I played basketball, but not particularly well. I played baseball my junior year, and that was my favorite sports experience. I tried my hand at track as a sprinter my senior year, but an injured quad left over from the basketball season was too much of a problem to overcome. My senior year I served as president of the Letterman's Club. I was on the Cactus staff, was president of the Spanish Club, was a member of Masque and Sandal, A Capella Chorus, Boy's Quartet, and I was president of my senior class and class valedictorian. We all tended to be engaged in a great many activities.
Q. Was there one person/teacher at ACS that influenced your career path?
There were many positive influences on me, but Miss Bertha Casada was quite remarkable. She expected her students to excel, and not be content with anything less. Her assigning us to write some poetry was instrumental in my eventually taking on song-writing as a hobby in recent years, having learned that I enjoyed creating rhymes. The Cactus yearbook my senior year was dedicated to Miss Casada. In a conversation with classmate Betty Boles Freeman a couple of years ago, she talked at some length about Miss Casada and her influence on all of us.
Q. When was the last time you visited the ACS campus?
Unfortunately, I have not been to the ACS campus since the school moved from the Zona Luce building on the ACU main campus.
Q. Do you keep in contact with any other ACS Alumni on a regular basis?
There are several ACS alums that I have had various levels of contact with in recent times. Within the last few years I have visited by phone with classmate Alvis Trigg and, amazingly, he and his wife and new baby lived for a few months in 1962 right next door to my wife, Jamie, our two little ones, and me in Midland, Texas. This was not planned, but was one of those in-explainable phenomena, that is, until you put the Good Lord into the equation. I have seen classmate Jimmie Haller when I returned to Abilene for the memorial services for my mother, and later, my brother, Paul. I have visited on a number of occasions with Betty Jean Boles Freeman and Gloria Post Sealey, both of whom have lived in Southern California for much of their adult lives. I have had email exchanges with George Moore, Marylois Hailey Hoot, George McCormick, Harold Woosley, Paul Southern, and possibly others from my time at ACS. I have also come to know Amber Pickett Higgins ('04) and Kimberly Hill Gilbert ('80), and I see them quite often. Of course, my siblings, Phil H. Phillips, Paul Phillips, and Betty Phillips Grant are ACS alums.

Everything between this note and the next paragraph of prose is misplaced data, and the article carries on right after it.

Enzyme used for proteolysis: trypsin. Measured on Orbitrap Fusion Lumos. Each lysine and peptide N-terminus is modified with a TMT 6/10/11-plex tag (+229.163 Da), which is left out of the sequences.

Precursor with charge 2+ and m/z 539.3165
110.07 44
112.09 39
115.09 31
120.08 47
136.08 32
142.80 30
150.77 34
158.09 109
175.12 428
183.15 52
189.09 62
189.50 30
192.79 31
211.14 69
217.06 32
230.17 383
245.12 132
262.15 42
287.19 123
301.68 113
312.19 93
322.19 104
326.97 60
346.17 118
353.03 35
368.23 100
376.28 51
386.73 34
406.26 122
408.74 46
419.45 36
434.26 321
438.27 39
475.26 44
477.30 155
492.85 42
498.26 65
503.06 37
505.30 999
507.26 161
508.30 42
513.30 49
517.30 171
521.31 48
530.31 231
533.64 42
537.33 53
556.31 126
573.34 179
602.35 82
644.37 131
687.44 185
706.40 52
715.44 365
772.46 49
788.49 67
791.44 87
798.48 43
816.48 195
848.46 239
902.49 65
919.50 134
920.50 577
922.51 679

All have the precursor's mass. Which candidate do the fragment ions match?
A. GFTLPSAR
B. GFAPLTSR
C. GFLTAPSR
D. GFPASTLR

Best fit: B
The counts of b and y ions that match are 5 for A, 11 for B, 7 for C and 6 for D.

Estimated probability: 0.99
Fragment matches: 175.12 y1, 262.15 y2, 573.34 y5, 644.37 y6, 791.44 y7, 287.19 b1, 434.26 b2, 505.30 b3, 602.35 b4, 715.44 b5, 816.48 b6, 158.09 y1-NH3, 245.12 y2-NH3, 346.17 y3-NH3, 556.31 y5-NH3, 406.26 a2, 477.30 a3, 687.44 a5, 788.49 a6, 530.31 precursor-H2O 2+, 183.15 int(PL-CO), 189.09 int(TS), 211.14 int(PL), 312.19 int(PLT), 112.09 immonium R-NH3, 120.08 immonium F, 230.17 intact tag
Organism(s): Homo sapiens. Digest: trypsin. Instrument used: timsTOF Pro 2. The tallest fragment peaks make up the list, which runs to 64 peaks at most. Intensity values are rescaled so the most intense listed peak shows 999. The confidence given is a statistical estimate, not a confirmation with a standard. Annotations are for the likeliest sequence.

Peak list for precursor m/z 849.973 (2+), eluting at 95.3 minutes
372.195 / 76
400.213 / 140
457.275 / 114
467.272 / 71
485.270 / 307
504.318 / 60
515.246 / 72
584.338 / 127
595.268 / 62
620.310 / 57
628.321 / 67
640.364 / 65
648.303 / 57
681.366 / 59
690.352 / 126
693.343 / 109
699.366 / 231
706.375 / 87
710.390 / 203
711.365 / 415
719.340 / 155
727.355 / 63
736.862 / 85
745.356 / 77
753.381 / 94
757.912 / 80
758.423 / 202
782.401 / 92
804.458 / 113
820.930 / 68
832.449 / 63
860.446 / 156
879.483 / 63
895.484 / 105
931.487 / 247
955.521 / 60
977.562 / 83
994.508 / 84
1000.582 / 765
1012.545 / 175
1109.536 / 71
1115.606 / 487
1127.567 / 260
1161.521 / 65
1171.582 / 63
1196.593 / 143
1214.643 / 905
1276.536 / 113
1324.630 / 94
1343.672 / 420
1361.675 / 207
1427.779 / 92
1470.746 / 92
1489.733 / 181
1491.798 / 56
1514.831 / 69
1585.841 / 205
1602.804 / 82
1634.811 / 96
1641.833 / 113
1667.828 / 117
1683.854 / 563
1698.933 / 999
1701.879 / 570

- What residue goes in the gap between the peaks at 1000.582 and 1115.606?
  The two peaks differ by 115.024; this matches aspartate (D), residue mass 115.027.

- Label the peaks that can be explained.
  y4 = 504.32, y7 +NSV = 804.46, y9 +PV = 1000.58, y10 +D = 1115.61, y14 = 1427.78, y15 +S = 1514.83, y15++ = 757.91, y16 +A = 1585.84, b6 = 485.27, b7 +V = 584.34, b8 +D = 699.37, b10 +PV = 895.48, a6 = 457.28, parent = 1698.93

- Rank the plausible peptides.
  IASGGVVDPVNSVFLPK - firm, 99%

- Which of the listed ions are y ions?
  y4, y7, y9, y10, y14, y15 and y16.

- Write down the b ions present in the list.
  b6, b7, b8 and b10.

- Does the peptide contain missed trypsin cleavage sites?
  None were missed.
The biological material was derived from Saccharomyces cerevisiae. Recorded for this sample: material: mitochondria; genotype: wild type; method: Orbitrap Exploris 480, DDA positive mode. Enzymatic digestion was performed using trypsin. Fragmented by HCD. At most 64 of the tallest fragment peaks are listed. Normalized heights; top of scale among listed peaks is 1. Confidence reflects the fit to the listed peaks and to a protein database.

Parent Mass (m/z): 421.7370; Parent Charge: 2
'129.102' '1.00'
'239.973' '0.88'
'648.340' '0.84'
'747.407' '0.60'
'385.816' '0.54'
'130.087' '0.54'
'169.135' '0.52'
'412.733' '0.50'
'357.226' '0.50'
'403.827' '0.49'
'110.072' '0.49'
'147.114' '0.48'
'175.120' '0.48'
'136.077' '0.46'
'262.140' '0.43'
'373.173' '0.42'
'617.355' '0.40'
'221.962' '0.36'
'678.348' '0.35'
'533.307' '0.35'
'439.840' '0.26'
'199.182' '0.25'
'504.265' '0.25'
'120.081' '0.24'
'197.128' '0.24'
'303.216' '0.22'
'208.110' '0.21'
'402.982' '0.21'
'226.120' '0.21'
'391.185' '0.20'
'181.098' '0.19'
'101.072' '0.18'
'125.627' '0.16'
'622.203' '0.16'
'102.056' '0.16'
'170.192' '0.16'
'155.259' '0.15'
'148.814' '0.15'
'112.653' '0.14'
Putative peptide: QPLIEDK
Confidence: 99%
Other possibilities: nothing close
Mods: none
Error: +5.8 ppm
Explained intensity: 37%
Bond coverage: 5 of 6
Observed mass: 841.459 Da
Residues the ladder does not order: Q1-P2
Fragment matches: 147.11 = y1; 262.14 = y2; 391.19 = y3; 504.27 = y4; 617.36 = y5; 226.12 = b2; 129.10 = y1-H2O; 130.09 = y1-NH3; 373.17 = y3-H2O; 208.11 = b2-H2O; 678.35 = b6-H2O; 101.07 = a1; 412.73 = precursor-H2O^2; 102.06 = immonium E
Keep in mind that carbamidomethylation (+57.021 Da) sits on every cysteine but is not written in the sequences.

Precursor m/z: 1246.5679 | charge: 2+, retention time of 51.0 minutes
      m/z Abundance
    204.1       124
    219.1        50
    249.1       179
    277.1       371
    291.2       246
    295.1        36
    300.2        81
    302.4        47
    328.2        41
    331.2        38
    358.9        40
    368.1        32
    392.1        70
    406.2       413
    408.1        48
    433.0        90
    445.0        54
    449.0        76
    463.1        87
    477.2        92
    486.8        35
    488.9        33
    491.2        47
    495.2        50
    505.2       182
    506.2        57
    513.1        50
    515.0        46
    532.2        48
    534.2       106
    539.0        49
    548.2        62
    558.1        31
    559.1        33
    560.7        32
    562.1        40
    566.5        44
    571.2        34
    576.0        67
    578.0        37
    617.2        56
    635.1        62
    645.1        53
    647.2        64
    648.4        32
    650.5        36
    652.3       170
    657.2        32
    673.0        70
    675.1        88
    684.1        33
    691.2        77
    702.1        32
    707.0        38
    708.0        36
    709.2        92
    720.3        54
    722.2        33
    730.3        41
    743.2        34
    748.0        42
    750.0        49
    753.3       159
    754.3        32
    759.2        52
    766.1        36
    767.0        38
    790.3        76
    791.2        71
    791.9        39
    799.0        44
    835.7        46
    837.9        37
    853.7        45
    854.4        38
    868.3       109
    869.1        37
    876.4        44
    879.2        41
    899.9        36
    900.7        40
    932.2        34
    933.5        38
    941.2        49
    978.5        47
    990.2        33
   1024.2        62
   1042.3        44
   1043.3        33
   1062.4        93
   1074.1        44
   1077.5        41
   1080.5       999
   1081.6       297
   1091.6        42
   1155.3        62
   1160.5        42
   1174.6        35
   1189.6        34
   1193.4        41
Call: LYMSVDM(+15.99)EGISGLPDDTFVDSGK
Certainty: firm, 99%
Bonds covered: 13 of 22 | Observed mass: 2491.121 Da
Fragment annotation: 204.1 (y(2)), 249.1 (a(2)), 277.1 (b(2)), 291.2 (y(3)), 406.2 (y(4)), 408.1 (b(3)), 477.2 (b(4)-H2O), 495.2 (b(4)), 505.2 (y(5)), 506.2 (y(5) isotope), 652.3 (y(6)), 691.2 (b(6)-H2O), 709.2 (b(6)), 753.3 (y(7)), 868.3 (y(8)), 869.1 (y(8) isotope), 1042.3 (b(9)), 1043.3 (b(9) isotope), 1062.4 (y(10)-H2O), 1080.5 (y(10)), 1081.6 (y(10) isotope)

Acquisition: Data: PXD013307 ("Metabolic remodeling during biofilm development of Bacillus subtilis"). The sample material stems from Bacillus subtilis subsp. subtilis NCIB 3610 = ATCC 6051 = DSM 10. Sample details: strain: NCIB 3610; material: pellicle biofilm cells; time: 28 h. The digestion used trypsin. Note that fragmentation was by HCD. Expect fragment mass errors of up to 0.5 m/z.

Q. If you could offer one piece of advice to our student body what would it be?
Giving advice is a tricky thing to do, because whatever I might suggest can always be improved upon - by me after thinking about it longer, and by many others just as soon as they read it. With that disclaimer being said, I would suggest that keeping the Lord in the center of your life, cultivating and honing whatever gifts you have been given, and then using them for the glory of your Creator, developing early in life a set of values and habits that you never need to change, and learning how to genuinely love and serve others, will go a long way towards giving you a sense of peace when you look back at how you have spent your life.